Rodent ulcers can be difficult to resolve, according to Dr. Donald Miele, a Norfolk veterinarian. Anti-inflammatory medications may be called for. Recently, some veterinarians have begun using allergy medication with limited success. The patient in these photos was treated with a combination of medications, including an allergy drug, with immediate results. The patient’s ulcer reduced in size and the lip swelling decreased.

Rodent ulcer 4

Photo by Little Creek Veterinary Clinic.

Stubborn cases of rodent ulcer may require biopsy (to rule out cancer) and further study, including parasite treatments and food trials.  

If you notice a sore or swollen area on your cat’s lips or tongue, have your veterinarian check it out. Early treatment may help prevent permanent disfigurement.

Tip: remove plastic food and water bowls and plastic toys, as they can be irritants to cats sensitive to plastics.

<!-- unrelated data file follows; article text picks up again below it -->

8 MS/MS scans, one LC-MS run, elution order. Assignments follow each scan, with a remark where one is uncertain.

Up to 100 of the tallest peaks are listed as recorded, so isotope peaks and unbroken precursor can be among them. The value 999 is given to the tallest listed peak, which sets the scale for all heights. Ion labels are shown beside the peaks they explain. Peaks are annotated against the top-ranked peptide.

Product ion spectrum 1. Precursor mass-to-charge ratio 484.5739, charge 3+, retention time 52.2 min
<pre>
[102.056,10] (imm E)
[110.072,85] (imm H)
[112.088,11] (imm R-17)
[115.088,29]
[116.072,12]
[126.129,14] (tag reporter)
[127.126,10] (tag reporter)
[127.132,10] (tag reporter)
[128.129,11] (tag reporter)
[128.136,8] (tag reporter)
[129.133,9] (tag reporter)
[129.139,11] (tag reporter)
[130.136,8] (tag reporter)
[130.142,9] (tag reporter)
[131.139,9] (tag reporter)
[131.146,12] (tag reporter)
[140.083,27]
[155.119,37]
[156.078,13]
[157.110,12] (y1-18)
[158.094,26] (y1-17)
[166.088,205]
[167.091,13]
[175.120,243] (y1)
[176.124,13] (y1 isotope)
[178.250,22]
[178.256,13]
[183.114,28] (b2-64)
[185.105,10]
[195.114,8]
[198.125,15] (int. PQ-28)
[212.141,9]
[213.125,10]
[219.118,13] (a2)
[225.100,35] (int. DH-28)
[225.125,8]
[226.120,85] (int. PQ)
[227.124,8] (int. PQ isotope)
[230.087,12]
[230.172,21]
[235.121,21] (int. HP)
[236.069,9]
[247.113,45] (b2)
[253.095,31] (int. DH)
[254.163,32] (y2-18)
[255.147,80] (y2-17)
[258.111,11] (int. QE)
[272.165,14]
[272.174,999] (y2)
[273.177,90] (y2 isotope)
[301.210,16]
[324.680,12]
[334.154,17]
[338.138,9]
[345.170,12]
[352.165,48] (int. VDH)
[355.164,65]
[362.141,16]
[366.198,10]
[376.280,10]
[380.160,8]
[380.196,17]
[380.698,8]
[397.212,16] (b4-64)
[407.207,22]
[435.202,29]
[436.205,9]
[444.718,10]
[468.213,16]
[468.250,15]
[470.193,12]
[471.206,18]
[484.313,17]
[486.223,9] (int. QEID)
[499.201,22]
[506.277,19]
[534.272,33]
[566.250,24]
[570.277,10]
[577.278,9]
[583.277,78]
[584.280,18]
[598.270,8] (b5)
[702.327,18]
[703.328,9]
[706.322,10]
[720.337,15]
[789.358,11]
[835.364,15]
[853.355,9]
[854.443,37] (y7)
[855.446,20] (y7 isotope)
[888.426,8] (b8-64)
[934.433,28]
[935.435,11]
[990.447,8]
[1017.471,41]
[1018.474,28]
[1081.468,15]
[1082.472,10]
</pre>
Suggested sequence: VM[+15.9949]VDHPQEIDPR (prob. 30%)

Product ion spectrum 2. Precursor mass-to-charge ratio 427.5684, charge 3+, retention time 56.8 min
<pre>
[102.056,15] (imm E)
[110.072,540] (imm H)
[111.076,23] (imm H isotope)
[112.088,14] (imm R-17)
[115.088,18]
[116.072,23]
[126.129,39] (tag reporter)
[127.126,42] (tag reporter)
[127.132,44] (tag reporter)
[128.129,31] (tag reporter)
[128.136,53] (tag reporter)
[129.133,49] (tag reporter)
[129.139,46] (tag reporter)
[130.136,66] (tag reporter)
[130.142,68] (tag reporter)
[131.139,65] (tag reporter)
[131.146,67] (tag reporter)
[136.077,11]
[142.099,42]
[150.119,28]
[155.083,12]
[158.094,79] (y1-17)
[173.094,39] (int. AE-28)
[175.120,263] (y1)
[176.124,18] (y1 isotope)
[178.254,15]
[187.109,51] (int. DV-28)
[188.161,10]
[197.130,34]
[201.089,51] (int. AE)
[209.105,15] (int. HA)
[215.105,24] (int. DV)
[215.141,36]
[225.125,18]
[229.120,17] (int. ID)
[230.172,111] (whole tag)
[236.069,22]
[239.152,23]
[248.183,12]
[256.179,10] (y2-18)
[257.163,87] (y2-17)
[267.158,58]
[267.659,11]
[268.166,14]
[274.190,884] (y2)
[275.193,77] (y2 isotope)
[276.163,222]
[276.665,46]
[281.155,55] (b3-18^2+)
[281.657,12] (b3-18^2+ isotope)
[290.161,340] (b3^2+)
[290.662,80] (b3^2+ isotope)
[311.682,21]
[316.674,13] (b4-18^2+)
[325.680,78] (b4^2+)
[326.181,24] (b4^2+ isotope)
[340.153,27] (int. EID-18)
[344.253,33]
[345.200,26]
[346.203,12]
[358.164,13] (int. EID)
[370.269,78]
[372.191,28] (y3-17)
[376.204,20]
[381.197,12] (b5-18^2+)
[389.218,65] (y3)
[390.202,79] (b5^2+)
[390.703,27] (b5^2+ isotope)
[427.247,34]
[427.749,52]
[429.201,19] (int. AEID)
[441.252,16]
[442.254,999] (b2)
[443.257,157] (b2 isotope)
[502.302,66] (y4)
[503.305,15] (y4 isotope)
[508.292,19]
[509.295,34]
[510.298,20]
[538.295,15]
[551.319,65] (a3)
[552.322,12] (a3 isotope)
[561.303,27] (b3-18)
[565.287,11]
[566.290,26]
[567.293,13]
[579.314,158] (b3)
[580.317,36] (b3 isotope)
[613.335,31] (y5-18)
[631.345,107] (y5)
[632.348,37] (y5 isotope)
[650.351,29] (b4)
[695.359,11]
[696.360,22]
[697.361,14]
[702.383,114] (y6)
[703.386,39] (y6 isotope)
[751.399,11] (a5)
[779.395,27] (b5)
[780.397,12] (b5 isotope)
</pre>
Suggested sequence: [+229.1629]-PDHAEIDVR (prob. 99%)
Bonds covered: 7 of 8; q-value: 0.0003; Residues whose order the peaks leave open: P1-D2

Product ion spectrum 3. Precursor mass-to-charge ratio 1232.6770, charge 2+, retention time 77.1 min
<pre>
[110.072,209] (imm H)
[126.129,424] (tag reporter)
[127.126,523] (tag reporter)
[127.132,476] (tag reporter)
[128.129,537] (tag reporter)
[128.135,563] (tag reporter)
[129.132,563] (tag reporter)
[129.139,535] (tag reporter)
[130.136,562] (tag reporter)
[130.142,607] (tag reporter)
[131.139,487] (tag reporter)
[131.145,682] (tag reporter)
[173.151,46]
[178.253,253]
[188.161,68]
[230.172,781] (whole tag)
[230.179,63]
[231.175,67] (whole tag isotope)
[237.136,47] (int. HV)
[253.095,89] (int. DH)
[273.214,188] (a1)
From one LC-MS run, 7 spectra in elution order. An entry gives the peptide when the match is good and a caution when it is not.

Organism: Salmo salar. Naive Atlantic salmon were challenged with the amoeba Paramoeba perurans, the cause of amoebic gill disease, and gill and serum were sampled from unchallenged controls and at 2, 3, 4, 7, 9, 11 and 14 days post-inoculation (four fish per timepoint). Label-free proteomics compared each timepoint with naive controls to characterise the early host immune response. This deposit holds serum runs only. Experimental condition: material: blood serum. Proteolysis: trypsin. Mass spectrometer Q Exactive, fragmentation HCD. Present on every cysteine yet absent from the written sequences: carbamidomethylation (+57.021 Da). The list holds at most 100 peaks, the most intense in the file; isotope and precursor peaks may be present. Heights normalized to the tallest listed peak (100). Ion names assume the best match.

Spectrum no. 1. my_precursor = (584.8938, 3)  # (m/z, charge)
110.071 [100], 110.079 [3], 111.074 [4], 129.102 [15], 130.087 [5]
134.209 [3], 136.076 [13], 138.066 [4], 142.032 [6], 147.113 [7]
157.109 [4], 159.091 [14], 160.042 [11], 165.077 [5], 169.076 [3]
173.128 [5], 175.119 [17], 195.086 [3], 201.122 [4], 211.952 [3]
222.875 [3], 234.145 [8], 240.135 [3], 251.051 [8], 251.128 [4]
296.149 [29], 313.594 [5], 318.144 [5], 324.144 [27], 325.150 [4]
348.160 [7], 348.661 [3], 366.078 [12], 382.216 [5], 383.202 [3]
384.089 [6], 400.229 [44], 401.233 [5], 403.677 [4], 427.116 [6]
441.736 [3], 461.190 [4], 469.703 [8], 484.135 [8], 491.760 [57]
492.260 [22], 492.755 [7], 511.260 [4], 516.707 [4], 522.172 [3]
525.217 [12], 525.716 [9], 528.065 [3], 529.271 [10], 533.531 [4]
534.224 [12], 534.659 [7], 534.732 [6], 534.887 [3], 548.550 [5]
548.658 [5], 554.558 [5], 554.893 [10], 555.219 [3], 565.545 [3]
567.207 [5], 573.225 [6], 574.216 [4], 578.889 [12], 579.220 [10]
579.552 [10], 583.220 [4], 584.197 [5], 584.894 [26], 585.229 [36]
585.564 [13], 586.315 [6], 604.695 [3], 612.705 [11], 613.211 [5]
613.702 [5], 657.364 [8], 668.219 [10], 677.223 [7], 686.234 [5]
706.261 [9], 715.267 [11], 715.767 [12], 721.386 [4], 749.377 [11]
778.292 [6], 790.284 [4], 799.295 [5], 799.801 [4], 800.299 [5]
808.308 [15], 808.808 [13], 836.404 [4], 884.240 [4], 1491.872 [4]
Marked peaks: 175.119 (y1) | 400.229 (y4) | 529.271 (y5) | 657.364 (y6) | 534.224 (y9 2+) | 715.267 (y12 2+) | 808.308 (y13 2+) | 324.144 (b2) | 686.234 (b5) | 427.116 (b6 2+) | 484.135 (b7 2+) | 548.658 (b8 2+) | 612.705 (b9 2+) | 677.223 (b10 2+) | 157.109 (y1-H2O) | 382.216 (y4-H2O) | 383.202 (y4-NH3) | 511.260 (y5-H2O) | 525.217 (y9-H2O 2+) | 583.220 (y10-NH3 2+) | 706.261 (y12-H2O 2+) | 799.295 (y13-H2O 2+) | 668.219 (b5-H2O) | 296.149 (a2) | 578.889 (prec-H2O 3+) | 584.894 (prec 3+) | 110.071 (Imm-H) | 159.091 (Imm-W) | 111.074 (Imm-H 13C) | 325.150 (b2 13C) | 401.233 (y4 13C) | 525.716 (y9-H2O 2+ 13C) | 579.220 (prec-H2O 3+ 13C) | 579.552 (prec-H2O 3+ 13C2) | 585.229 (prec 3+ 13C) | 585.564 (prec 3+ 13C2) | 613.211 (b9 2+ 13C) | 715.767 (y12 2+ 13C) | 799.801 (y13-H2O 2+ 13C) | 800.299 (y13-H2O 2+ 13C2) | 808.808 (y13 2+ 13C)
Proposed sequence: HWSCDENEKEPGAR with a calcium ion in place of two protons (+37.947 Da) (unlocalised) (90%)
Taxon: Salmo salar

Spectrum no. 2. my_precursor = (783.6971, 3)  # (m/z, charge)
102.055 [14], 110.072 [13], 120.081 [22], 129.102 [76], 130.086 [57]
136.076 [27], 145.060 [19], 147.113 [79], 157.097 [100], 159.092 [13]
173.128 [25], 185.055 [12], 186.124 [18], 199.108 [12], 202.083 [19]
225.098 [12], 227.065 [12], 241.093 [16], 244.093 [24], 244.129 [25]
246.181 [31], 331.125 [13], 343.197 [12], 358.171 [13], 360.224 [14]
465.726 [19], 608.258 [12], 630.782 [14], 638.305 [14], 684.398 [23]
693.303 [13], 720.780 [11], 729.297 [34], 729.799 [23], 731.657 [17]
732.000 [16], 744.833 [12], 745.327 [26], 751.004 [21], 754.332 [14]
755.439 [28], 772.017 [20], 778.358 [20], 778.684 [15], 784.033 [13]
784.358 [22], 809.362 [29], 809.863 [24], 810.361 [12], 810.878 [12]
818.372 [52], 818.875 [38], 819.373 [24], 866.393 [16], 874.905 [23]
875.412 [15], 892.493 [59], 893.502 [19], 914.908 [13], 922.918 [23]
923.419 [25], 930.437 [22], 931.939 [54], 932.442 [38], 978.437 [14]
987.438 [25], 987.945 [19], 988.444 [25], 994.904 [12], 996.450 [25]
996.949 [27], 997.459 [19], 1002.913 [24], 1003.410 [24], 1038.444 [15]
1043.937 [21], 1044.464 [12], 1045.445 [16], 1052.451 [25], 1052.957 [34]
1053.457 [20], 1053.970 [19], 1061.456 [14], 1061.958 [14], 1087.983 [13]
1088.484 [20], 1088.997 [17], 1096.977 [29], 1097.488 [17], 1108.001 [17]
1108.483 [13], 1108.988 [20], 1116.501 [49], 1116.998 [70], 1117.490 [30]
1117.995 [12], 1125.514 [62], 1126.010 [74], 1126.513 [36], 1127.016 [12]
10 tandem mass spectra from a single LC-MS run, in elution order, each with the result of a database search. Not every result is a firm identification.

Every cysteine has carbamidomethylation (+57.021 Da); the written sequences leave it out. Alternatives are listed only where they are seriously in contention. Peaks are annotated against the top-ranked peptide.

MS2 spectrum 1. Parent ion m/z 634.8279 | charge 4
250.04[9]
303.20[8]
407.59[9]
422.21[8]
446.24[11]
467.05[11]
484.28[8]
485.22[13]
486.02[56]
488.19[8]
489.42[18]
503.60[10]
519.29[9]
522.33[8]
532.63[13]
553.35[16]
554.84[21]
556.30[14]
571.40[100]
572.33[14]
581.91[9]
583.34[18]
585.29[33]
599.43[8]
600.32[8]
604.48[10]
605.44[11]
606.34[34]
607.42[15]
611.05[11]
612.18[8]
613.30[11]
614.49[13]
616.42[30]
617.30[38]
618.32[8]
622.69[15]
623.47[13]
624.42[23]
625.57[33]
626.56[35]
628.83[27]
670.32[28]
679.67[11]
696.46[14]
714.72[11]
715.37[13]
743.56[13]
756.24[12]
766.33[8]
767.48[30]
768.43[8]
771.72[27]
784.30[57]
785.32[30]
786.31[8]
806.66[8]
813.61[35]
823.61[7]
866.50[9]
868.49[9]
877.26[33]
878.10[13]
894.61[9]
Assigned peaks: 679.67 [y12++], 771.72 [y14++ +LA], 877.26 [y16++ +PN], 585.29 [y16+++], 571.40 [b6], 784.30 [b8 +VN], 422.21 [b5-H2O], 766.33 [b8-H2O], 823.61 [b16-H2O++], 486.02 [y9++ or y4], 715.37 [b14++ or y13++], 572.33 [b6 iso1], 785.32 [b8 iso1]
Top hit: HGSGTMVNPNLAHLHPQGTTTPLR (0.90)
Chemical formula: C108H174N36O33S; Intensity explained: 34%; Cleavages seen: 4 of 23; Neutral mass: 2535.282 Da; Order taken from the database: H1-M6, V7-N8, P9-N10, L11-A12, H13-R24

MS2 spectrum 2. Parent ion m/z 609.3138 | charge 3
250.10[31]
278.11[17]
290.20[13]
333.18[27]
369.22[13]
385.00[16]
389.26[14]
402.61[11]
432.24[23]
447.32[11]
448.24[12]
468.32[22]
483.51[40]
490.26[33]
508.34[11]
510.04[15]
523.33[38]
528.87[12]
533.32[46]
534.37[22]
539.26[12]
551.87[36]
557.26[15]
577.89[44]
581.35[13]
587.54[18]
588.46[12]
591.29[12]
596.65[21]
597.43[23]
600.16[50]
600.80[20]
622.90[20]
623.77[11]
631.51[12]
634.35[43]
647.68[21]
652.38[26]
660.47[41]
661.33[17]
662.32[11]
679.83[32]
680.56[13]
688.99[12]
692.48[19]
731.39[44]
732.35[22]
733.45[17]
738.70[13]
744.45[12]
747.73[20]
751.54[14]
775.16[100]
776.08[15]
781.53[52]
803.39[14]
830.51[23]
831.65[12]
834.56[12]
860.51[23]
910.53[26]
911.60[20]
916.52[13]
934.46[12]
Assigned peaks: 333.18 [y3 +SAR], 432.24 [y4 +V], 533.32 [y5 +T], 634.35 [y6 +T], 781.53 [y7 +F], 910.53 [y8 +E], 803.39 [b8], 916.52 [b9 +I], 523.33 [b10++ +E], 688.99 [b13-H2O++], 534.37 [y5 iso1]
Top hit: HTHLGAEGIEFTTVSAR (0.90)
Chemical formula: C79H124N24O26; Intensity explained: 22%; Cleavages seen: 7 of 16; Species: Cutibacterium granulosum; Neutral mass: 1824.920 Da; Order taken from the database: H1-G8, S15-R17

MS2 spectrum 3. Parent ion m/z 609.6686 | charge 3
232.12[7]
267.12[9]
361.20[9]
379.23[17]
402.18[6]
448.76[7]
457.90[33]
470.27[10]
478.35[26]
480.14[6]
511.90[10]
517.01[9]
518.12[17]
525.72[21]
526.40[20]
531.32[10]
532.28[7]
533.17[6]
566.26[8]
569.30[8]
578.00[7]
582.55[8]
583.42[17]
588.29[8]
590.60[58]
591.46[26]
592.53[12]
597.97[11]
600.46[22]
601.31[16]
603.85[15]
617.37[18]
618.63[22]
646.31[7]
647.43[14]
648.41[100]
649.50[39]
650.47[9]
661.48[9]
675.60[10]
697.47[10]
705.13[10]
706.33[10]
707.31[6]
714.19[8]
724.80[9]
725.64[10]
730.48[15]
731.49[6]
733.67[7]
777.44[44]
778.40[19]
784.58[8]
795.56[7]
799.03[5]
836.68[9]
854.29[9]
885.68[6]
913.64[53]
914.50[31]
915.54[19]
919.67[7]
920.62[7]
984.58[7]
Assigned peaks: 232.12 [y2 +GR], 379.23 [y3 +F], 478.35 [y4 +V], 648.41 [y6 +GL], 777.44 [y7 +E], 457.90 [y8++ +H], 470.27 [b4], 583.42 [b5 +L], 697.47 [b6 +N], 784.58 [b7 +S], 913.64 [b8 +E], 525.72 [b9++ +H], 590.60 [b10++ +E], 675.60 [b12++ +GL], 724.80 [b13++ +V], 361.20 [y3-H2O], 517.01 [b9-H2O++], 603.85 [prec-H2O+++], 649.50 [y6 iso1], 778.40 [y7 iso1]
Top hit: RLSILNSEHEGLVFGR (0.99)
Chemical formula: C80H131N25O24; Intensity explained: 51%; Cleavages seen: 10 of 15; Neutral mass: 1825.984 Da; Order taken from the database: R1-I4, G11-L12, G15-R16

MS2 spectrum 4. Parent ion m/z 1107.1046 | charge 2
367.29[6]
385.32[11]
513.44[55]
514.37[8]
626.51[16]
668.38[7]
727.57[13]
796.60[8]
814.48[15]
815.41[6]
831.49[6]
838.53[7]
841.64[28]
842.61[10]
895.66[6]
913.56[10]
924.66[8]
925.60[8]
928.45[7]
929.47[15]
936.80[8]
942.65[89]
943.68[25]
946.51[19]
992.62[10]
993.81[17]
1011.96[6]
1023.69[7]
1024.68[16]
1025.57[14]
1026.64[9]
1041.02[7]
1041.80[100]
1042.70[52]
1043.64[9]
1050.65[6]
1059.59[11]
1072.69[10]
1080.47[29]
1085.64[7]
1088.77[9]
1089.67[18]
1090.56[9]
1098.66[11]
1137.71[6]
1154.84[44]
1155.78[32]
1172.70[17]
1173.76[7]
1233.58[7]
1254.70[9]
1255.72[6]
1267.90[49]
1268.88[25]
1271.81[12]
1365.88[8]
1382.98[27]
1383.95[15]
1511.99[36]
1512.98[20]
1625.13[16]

This post originally appeared on January 14, 2016.

Disclaimer: Information on this site is provided for educational purposes only, and is not meant to diagnose, treat, or cure your pet. Information provided on this site does not take the place of a valid client-patient-doctor relationship, nor does it constitute such a relationship. Your pet’s veterinarian is the best source of information regarding your pet’s health. Your pet may require an examination and testing by a licensed veterinarian in order to provide proper diagnosis and treatment. Neither Dr. Miele nor Little Creek Veterinary Clinic or its staff is responsible for outcomes based on information available on this site. Every pet’s condition is unique and requires the direct care and oversight of its own veterinarian.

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Clients often ask us which vaccines their dog really needs.